Organised missions have played a big part of Church Army's history from the very early days. The first type of missions took place where a parish invited Church Army to the parish for a short length of time to conduct a mission. A pioneer evangelist would go to the parish in question and pitch his tent on a piece of open ground, and this would serve as both a mission centre and the evangelists living quarters.
The evangelist would carry out open air meetings and men would come and sit with him in his tent. These times would often attract working men who would not go near conventional Christianity.
As time went by the missions would cover several parishes and include a variety of methods and styles. These missions would last 10 days and would include weekday meetings during dinner hours in the factories and women and children’s meetings in the afternoon. There would also be main mission services in the evenings with choirs and magic lantern services. These were particularly popular in the 1920s, in industrial areas. They often led to an increased unity between the churches as well as helping people who had no real knowledge of God to come to know him.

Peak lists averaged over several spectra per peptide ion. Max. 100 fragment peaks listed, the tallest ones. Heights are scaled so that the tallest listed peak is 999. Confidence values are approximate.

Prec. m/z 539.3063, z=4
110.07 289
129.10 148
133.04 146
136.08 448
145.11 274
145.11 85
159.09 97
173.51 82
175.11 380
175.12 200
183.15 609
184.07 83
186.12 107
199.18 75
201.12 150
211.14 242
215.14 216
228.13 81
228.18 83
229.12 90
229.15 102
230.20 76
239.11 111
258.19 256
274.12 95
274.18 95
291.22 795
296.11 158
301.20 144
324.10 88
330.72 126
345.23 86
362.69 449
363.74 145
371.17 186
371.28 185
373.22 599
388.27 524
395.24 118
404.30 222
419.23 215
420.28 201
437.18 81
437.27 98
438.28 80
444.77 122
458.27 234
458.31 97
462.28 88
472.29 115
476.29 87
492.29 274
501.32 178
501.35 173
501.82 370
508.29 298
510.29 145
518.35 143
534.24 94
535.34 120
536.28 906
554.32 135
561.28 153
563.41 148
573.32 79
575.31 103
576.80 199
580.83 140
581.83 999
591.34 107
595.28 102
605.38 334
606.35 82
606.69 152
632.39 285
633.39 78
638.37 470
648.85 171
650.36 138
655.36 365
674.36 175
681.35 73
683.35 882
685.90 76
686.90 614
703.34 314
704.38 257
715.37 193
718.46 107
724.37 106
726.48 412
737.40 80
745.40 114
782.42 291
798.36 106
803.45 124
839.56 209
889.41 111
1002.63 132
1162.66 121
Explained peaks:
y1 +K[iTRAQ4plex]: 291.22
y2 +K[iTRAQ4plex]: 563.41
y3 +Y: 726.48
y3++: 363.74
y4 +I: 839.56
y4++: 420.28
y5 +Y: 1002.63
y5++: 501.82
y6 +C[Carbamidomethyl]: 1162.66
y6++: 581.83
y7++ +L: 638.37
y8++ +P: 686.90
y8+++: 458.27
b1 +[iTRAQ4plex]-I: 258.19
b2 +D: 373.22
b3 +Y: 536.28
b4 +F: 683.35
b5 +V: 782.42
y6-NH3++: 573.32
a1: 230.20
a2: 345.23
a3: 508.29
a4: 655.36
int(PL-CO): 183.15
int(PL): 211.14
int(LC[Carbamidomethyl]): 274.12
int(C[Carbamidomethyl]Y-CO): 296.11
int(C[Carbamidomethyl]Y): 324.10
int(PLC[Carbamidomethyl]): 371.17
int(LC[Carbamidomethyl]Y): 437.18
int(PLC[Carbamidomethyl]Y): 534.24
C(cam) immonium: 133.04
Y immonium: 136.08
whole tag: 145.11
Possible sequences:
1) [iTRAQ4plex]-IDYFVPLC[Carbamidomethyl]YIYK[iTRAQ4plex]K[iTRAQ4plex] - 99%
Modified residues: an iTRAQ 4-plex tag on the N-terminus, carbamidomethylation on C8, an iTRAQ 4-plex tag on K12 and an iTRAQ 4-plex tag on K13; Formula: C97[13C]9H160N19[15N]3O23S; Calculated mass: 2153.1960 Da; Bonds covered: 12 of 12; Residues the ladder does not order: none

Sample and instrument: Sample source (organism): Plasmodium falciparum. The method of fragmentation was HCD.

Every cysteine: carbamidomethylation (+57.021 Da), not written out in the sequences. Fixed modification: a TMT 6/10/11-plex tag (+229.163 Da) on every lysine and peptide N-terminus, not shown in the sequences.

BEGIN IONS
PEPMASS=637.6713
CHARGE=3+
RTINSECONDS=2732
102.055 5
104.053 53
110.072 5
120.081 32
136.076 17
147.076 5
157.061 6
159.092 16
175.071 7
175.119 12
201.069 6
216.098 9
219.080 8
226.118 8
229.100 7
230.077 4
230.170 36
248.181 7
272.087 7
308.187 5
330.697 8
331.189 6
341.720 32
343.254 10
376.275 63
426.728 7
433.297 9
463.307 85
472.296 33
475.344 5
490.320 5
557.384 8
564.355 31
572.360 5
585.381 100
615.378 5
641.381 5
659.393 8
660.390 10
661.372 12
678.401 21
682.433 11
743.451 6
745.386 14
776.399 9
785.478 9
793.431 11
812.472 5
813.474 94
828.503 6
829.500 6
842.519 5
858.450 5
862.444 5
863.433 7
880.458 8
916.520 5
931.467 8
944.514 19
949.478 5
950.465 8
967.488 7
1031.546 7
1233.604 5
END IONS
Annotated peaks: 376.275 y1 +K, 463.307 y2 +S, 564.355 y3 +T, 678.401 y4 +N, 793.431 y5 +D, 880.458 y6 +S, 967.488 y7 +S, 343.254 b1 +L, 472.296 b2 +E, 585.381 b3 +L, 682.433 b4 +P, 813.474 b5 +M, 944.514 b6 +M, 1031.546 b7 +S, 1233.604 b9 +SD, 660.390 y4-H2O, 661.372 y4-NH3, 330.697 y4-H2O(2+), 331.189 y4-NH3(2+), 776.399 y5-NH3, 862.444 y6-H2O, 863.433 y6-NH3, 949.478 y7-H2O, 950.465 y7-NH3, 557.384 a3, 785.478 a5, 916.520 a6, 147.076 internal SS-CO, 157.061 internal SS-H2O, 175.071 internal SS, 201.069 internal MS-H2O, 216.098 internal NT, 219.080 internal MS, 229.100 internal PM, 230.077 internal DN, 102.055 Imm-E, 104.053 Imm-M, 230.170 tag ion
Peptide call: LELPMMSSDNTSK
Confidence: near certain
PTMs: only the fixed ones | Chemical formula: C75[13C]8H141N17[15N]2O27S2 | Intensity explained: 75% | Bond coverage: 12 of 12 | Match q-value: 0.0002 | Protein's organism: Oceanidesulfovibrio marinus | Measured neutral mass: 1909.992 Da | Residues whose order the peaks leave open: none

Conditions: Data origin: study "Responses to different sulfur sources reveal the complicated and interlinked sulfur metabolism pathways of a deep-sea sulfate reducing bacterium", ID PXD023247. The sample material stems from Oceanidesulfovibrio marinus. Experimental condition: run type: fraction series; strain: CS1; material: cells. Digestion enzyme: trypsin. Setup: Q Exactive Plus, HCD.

In the 1950s deanery and diocese missions were more common, with evangelists working in teams and preparation taking place in the year leading up to the mission. Questions on a wide variety of subjects would be encouraged, and mobile daylight cinemas were used showing Christian films.
In the early 1950s the Flying Column method of mission was formed, this was a group of people who were ready to go at any time to respond to the call of a vicar. It initially consisted of 3 captains and a sister, who operated out of London, visiting parishes throughout the country. They would carry out between 15 and 20 missions a year, travelling over 1,000 miles a month.
Read Sister Nanette Sanderson's story